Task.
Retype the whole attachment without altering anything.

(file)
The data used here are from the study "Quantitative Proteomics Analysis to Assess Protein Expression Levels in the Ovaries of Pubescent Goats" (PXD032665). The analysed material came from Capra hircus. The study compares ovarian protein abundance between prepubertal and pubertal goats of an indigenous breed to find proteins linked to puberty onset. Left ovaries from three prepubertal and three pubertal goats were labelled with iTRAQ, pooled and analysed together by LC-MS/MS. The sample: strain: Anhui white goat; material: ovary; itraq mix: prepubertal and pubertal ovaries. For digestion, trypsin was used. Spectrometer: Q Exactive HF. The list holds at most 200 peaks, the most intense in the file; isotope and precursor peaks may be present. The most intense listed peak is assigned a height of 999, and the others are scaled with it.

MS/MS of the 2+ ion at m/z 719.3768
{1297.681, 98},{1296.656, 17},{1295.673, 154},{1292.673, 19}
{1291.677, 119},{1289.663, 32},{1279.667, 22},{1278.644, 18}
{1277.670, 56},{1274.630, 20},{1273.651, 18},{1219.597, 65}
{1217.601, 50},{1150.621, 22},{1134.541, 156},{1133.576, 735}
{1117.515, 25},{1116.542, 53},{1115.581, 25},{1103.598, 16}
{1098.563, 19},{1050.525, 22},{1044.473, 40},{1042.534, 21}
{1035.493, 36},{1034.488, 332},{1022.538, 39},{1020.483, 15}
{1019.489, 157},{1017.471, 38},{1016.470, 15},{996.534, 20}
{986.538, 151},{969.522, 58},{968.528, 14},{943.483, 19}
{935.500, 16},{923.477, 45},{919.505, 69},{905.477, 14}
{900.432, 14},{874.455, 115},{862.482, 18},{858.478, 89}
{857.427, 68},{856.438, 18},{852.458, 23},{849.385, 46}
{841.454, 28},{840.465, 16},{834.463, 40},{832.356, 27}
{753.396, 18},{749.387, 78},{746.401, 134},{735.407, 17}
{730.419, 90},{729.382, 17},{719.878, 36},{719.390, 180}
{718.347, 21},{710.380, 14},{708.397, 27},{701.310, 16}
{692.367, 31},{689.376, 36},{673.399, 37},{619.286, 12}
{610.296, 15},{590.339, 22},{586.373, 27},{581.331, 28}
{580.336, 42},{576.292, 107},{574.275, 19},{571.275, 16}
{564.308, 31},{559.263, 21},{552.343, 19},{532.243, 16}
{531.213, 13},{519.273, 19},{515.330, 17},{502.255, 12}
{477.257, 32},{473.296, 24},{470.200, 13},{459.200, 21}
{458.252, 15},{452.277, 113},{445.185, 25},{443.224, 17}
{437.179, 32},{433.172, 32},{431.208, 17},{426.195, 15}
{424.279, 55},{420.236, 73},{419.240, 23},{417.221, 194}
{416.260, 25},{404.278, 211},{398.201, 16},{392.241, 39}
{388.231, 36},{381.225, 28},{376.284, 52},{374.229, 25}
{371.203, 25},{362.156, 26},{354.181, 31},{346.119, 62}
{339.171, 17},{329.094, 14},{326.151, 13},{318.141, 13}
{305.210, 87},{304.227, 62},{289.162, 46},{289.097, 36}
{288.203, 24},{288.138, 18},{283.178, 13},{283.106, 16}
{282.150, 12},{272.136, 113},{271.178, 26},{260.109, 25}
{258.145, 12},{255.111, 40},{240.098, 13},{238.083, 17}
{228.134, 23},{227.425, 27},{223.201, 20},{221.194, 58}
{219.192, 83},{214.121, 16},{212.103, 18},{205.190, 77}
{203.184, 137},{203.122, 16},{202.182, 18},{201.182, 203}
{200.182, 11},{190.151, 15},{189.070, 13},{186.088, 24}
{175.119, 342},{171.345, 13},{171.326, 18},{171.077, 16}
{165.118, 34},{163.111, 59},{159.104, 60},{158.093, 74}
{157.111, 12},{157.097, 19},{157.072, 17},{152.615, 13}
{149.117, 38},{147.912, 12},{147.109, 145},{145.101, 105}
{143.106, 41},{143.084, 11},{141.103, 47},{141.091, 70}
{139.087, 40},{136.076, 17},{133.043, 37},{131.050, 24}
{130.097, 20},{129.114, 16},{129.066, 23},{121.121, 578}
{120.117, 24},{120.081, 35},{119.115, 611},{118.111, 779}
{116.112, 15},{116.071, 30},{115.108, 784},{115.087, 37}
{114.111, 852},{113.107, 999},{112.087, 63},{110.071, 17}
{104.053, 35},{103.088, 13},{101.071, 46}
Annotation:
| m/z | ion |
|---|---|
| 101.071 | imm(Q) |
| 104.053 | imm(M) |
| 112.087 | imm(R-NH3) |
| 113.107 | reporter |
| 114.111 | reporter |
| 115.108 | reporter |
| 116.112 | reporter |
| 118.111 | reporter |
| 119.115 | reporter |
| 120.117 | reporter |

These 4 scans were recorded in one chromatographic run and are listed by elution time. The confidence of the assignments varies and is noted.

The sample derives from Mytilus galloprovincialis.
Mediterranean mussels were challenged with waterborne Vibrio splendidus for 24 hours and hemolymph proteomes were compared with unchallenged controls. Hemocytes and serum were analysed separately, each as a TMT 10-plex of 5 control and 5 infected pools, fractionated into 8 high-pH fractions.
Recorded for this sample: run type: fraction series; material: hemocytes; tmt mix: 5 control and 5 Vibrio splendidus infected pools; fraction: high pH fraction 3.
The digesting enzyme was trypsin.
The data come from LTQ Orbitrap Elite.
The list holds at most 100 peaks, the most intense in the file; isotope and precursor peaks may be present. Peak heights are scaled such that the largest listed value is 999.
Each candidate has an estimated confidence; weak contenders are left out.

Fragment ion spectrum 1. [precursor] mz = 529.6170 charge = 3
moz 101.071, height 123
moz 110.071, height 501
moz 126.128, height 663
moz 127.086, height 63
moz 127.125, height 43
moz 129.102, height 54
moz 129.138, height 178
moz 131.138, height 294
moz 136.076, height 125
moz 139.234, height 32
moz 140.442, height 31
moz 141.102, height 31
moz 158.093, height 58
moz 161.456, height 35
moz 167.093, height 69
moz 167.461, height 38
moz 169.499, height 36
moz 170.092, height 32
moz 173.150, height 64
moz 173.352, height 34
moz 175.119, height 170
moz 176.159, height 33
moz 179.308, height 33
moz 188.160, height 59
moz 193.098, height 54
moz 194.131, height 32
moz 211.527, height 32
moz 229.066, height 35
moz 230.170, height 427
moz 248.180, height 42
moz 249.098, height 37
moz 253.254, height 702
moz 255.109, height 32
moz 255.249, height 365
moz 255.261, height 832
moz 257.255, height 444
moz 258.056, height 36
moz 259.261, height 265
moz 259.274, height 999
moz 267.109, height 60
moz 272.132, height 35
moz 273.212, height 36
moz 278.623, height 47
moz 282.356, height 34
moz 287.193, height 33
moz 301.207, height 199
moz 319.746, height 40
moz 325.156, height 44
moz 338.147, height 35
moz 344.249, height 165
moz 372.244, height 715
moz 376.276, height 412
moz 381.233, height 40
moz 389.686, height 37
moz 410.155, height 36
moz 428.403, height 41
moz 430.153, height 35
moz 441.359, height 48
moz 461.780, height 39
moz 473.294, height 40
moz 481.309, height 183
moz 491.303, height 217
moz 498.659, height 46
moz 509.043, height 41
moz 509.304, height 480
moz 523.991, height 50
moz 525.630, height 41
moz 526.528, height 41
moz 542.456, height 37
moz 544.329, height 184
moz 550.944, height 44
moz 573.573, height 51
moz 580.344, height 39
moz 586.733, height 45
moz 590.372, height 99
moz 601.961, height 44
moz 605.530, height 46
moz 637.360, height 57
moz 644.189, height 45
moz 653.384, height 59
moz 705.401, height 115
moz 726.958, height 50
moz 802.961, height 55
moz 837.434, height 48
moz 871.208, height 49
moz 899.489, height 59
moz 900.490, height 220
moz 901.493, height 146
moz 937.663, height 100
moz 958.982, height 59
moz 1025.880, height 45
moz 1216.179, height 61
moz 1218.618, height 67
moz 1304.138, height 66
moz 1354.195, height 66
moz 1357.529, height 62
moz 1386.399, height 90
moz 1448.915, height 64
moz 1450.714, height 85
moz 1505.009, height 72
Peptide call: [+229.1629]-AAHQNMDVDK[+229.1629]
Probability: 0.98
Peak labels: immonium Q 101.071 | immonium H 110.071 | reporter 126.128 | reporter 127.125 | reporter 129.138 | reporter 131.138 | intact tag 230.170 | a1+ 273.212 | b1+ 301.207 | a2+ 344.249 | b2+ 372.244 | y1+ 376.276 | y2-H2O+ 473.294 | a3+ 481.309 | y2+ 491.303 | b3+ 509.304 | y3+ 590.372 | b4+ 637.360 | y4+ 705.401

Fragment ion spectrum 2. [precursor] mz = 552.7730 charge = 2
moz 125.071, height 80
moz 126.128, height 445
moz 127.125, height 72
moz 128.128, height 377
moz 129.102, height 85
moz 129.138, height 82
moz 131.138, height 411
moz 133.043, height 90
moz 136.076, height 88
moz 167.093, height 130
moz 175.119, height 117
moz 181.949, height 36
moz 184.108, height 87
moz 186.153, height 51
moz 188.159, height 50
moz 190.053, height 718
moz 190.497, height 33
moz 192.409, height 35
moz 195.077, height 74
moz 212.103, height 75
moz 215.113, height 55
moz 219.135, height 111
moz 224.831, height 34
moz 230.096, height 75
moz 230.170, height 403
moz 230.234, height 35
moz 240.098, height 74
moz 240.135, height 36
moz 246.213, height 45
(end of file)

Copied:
The data used here are from the study "Quantitative Proteomics Analysis to Assess Protein Expression Levels in the Ovaries of Pubescent Goats" (PXD032665). The analysed material came from Capra hircus. The study compares ovarian protein abundance between prepubertal and pubertal goats of an indigenous breed to find proteins linked to puberty onset. Left ovaries from three prepubertal and three pubertal goats were labelled with iTRAQ, pooled and analysed together by LC-MS/MS. The sample: strain: Anhui white goat; material: ovary; itraq mix: prepubertal and pubertal ovaries. For digestion, trypsin was used. Spectrometer: Q Exactive HF. The list holds at most 200 peaks, the most intense in the file; isotope and precursor peaks may be present. The most intense listed peak is assigned a height of 999, and the others are scaled with it.

MS/MS of the 2+ ion at m/z 719.3768
{1297.681, 98},{1296.656, 17},{1295.673, 154},{1292.673, 19}
{1291.677, 119},{1289.663, 32},{1279.667, 22},{1278.644, 18}
{1277.670, 56},{1274.630, 20},{1273.651, 18},{1219.597, 65}
{1217.601, 50},{1150.621, 22},{1134.541, 156},{1133.576, 735}
{1117.515, 25},{1116.542, 53},{1115.581, 25},{1103.598, 16}
{1098.563, 19},{1050.525, 22},{1044.473, 40},{1042.534, 21}
{1035.493, 36},{1034.488, 332},{1022.538, 39},{1020.483, 15}
{1019.489, 157},{1017.471, 38},{1016.470, 15},{996.534, 20}
{986.538, 151},{969.522, 58},{968.528, 14},{943.483, 19}
{935.500, 16},{923.477, 45},{919.505, 69},{905.477, 14}
{900.432, 14},{874.455, 115},{862.482, 18},{858.478, 89}
{857.427, 68},{856.438, 18},{852.458, 23},{849.385, 46}
{841.454, 28},{840.465, 16},{834.463, 40},{832.356, 27}
{753.396, 18},{749.387, 78},{746.401, 134},{735.407, 17}
{730.419, 90},{729.382, 17},{719.878, 36},{719.390, 180}
{718.347, 21},{710.380, 14},{708.397, 27},{701.310, 16}
{692.367, 31},{689.376, 36},{673.399, 37},{619.286, 12}
{610.296, 15},{590.339, 22},{586.373, 27},{581.331, 28}
{580.336, 42},{576.292, 107},{574.275, 19},{571.275, 16}
{564.308, 31},{559.263, 21},{552.343, 19},{532.243, 16}
{531.213, 13},{519.273, 19},{515.330, 17},{502.255, 12}
{477.257, 32},{473.296, 24},{470.200, 13},{459.200, 21}
{458.252, 15},{452.277, 113},{445.185, 25},{443.224, 17}
{437.179, 32},{433.172, 32},{431.208, 17},{426.195, 15}
{424.279, 55},{420.236, 73},{419.240, 23},{417.221, 194}
{416.260, 25},{404.278, 211},{398.201, 16},{392.241, 39}
{388.231, 36},{381.225, 28},{376.284, 52},{374.229, 25}
{371.203, 25},{362.156, 26},{354.181, 31},{346.119, 62}
{339.171, 17},{329.094, 14},{326.151, 13},{318.141, 13}
{305.210, 87},{304.227, 62},{289.162, 46},{289.097, 36}
{288.203, 24},{288.138, 18},{283.178, 13},{283.106, 16}
{282.150, 12},{272.136, 113},{271.178, 26},{260.109, 25}
{258.145, 12},{255.111, 40},{240.098, 13},{238.083, 17}
{228.134, 23},{227.425, 27},{223.201, 20},{221.194, 58}
{219.192, 83},{214.121, 16},{212.103, 18},{205.190, 77}
{203.184, 137},{203.122, 16},{202.182, 18},{201.182, 203}
{200.182, 11},{190.151, 15},{189.070, 13},{186.088, 24}
{175.119, 342},{171.345, 13},{171.326, 18},{171.077, 16}
{165.118, 34},{163.111, 59},{159.104, 60},{158.093, 74}
{157.111, 12},{157.097, 19},{157.072, 17},{152.615, 13}
{149.117, 38},{147.912, 12},{147.109, 145},{145.101, 105}
{143.106, 41},{143.084, 11},{141.103, 47},{141.091, 70}
{139.087, 40},{136.076, 17},{133.043, 37},{131.050, 24}
{130.097, 20},{129.114, 16},{129.066, 23},{121.121, 578}
{120.117, 24},{120.081, 35},{119.115, 611},{118.111, 779}
{116.112, 15},{116.071, 30},{115.108, 784},{115.087, 37}
{114.111, 852},{113.107, 999},{112.087, 63},{110.071, 17}
{104.053, 35},{103.088, 13},{101.071, 46}
Annotation:
| m/z | ion |
|---|---|
| 101.071 | imm(Q) |
| 104.053 | imm(M) |
| 112.087 | imm(R-NH3) |
| 113.107 | reporter |
| 114.111 | reporter |
| 115.108 | reporter |
| 116.112 | reporter |
| 118.111 | reporter |
| 119.115 | reporter |
| 120.117 | reporter |

These 4 scans were recorded in one chromatographic run and are listed by elution time. The confidence of the assignments varies and is noted.

The sample derives from Mytilus galloprovincialis.
Mediterranean mussels were challenged with waterborne Vibrio splendidus for 24 hours and hemolymph proteomes were compared with unchallenged controls. Hemocytes and serum were analysed separately, each as a TMT 10-plex of 5 control and 5 infected pools, fractionated into 8 high-pH fractions.
Recorded for this sample: run type: fraction series; material: hemocytes; tmt mix: 5 control and 5 Vibrio splendidus infected pools; fraction: high pH fraction 3.
The digesting enzyme was trypsin.
The data come from LTQ Orbitrap Elite.
The list holds at most 100 peaks, the most intense in the file; isotope and precursor peaks may be present. Peak heights are scaled such that the largest listed value is 999.
Each candidate has an estimated confidence; weak contenders are left out.

Fragment ion spectrum 1. [precursor] mz = 529.6170 charge = 3
moz 101.071, height 123
moz 110.071, height 501
moz 126.128, height 663
moz 127.086, height 63
moz 127.125, height 43
moz 129.102, height 54
moz 129.138, height 178
moz 131.138, height 294
moz 136.076, height 125
moz 139.234, height 32
moz 140.442, height 31
moz 141.102, height 31
moz 158.093, height 58
moz 161.456, height 35
moz 167.093, height 69
moz 167.461, height 38
moz 169.499, height 36
moz 170.092, height 32
moz 173.150, height 64
moz 173.352, height 34
moz 175.119, height 170
moz 176.159, height 33
moz 179.308, height 33
moz 188.160, height 59
moz 193.098, height 54
moz 194.131, height 32
moz 211.527, height 32
moz 229.066, height 35
moz 230.170, height 427
moz 248.180, height 42
moz 249.098, height 37
moz 253.254, height 702
moz 255.109, height 32
moz 255.249, height 365
moz 255.261, height 832
moz 257.255, height 444
moz 258.056, height 36
moz 259.261, height 265
moz 259.274, height 999
moz 267.109, height 60
moz 272.132, height 35
moz 273.212, height 36
moz 278.623, height 47
moz 282.356, height 34
moz 287.193, height 33
moz 301.207, height 199
moz 319.746, height 40
moz 325.156, height 44
moz 338.147, height 35
moz 344.249, height 165
moz 372.244, height 715
moz 376.276, height 412
moz 381.233, height 40
moz 389.686, height 37
moz 410.155, height 36
moz 428.403, height 41
moz 430.153, height 35
moz 441.359, height 48
moz 461.780, height 39
moz 473.294, height 40
moz 481.309, height 183
moz 491.303, height 217
moz 498.659, height 46
moz 509.043, height 41
moz 509.304, height 480
moz 523.991, height 50
moz 525.630, height 41
moz 526.528, height 41
moz 542.456, height 37
moz 544.329, height 184
moz 550.944, height 44
moz 573.573, height 51
moz 580.344, height 39
moz 586.733, height 45
moz 590.372, height 99
moz 601.961, height 44
moz 605.530, height 46
moz 637.360, height 57
moz 644.189, height 45
moz 653.384, height 59
moz 705.401, height 115
moz 726.958, height 50
moz 802.961, height 55
moz 837.434, height 48
moz 871.208, height 49
moz 899.489, height 59
moz 900.490, height 220
moz 901.493, height 146
moz 937.663, height 100
moz 958.982, height 59
moz 1025.880, height 45
moz 1216.179, height 61
moz 1218.618, height 67
moz 1304.138, height 66
moz 1354.195, height 66
moz 1357.529, height 62
moz 1386.399, height 90
moz 1448.915, height 64
moz 1450.714, height 85
moz 1505.009, height 72
Peptide call: [+229.1629]-AAHQNMDVDK[+229.1629]
Probability: 0.98
Peak labels: immonium Q 101.071 | immonium H 110.071 | reporter 126.128 | reporter 127.125 | reporter 129.138 | reporter 131.138 | intact tag 230.170 | a1+ 273.212 | b1+ 301.207 | a2+ 344.249 | b2+ 372.244 | y1+ 376.276 | y2-H2O+ 473.294 | a3+ 481.309 | y2+ 491.303 | b3+ 509.304 | y3+ 590.372 | b4+ 637.360 | y4+ 705.401

Fragment ion spectrum 2. [precursor] mz = 552.7730 charge = 2
moz 125.071, height 80
moz 126.128, height 445
moz 127.125, height 72
moz 128.128, height 377
moz 129.102, height 85
moz 129.138, height 82
moz 131.138, height 411
moz 133.043, height 90
moz 136.076, height 88
moz 167.093, height 130
moz 175.119, height 117
moz 181.949, height 36
moz 184.108, height 87
moz 186.153, height 51
moz 188.159, height 50
moz 190.053, height 718
moz 190.497, height 33
moz 192.409, height 35
moz 195.077, height 74
moz 212.103, height 75
moz 215.113, height 55
moz 219.135, height 111
moz 224.831, height 34
moz 230.096, height 75
moz 230.170, height 403
moz 230.234, height 35
moz 240.098, height 74
moz 240.135, height 36
moz 246.213, height 45